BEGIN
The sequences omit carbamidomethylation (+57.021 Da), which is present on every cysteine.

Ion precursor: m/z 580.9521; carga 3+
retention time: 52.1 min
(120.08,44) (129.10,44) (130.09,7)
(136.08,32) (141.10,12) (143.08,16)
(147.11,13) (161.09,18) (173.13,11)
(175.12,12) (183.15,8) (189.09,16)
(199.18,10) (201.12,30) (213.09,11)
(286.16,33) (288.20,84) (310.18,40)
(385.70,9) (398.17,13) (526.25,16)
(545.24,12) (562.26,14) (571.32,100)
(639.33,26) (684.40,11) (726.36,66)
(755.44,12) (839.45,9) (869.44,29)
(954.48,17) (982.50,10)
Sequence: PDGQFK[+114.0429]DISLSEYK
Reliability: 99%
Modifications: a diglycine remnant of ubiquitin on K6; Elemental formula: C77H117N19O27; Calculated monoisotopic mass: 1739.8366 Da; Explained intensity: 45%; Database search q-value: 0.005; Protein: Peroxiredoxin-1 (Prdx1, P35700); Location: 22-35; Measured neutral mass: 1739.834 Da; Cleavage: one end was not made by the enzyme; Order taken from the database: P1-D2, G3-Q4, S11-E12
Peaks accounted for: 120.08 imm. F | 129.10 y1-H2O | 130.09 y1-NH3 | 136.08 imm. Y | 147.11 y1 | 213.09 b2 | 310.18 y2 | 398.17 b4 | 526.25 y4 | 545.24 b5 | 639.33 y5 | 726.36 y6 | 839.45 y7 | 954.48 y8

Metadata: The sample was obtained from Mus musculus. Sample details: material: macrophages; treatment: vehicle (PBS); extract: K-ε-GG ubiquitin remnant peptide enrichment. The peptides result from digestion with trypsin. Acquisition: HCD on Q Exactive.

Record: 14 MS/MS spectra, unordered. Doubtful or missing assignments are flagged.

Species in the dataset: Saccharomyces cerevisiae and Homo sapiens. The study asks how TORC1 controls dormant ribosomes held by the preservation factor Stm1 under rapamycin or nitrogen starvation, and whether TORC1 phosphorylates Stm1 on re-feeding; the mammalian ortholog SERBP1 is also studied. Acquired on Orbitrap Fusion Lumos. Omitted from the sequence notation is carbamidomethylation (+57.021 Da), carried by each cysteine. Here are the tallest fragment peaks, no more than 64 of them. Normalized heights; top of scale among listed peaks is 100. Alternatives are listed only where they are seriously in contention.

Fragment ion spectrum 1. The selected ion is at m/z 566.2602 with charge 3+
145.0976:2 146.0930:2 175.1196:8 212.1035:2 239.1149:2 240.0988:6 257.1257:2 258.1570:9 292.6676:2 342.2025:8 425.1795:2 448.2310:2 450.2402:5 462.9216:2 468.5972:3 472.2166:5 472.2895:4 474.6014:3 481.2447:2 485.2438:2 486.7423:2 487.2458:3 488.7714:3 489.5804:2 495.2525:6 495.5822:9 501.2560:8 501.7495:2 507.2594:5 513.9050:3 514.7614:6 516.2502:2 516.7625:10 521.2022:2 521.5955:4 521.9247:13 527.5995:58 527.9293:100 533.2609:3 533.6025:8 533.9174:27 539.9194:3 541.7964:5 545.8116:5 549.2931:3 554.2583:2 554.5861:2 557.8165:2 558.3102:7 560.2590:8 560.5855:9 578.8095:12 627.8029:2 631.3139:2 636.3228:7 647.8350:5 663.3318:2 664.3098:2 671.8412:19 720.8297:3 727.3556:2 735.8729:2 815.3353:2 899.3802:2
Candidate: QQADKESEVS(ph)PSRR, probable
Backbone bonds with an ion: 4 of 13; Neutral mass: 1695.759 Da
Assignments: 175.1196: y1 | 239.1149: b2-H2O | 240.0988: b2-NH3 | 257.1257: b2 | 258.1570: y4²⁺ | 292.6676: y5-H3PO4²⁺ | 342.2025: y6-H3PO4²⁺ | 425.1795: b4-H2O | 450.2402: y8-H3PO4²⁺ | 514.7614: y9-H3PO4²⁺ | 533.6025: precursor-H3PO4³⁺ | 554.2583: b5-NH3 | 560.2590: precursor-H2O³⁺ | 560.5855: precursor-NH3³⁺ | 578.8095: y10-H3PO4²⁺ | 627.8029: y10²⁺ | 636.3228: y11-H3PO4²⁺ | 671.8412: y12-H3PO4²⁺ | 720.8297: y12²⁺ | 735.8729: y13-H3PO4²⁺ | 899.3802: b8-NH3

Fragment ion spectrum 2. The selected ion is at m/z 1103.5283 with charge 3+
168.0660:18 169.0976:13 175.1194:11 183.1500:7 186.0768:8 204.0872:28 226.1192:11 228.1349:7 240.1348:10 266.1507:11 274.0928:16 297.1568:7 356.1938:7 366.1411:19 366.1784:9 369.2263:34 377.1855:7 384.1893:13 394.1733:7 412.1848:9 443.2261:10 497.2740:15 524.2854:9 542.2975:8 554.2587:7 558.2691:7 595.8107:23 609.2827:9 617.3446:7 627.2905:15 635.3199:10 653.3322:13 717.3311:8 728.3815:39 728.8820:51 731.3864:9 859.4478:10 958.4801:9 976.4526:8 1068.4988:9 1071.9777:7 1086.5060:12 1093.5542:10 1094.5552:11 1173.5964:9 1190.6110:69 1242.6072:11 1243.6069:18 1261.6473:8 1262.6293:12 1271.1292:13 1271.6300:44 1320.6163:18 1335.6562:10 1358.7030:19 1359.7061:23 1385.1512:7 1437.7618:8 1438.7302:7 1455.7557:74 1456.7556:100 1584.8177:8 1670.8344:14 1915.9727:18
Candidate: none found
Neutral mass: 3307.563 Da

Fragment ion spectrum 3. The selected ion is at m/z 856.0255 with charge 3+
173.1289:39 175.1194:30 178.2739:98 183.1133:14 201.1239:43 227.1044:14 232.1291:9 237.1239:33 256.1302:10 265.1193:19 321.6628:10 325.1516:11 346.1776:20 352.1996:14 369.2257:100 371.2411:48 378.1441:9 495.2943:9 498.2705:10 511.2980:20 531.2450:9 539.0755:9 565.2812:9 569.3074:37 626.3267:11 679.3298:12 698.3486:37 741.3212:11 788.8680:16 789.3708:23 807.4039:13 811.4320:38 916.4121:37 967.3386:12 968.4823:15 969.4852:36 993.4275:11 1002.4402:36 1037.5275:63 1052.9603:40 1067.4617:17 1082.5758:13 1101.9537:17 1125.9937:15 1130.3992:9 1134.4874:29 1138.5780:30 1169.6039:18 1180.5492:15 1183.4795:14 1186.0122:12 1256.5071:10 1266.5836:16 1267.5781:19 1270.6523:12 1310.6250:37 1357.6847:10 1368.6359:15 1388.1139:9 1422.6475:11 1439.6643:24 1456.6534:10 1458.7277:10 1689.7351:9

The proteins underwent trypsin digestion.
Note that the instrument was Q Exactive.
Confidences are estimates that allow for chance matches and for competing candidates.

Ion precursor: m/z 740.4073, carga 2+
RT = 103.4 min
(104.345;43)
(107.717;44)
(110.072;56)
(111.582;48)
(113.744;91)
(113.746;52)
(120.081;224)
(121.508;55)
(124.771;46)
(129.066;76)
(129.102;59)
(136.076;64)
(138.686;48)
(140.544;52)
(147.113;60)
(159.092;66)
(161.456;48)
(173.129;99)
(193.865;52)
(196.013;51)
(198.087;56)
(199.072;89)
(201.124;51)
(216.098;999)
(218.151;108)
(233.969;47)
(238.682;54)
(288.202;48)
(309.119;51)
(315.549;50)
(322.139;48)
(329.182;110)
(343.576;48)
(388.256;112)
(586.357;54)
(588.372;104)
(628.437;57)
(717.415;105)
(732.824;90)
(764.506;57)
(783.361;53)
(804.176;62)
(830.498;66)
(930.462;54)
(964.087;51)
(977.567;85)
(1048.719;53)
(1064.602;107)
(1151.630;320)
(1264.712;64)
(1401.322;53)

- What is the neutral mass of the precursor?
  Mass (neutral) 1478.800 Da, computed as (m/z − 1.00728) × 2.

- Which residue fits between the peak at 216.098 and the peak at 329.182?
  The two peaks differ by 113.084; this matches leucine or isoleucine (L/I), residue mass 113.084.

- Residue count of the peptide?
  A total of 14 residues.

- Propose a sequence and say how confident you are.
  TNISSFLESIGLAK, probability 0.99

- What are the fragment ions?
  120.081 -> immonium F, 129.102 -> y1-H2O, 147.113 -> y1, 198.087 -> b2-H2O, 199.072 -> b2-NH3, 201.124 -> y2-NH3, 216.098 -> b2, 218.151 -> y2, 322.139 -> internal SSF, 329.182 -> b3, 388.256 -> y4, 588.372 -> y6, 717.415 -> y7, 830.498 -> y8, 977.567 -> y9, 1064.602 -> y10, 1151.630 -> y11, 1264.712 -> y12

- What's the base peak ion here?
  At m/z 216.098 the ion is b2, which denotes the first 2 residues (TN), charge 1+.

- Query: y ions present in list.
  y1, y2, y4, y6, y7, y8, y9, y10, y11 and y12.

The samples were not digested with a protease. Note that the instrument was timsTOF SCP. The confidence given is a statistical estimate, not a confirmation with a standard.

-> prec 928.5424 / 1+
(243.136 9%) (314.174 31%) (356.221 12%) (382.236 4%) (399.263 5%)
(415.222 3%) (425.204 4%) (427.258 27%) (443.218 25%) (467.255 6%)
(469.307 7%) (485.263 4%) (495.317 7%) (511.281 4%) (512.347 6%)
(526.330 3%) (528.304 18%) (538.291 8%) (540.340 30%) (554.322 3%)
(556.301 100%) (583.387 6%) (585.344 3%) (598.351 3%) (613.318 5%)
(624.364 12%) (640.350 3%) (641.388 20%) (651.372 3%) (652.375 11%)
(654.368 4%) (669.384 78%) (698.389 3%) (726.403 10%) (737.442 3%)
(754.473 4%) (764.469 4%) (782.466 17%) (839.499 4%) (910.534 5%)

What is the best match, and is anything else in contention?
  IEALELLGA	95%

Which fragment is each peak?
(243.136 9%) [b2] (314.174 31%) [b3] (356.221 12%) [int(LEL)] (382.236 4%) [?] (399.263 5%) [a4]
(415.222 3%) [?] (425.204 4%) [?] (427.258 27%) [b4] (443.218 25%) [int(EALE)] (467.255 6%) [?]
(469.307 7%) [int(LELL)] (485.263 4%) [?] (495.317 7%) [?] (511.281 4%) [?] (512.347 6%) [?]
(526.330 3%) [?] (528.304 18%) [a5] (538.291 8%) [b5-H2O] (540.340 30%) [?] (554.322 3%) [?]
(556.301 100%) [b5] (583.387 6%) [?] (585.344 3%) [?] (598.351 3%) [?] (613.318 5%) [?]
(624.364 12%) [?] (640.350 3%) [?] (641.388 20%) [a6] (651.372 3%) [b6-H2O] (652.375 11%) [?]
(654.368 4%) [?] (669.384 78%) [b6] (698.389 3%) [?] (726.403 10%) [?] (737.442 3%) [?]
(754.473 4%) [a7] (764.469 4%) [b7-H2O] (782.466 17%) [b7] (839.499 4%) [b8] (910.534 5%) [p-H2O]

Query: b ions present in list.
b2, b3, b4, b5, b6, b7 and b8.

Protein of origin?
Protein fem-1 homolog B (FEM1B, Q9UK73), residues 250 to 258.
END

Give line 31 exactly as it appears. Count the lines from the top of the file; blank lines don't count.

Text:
Fragment ion spectrum 3. The selected ion is at m/z 856.0255 with charge 3+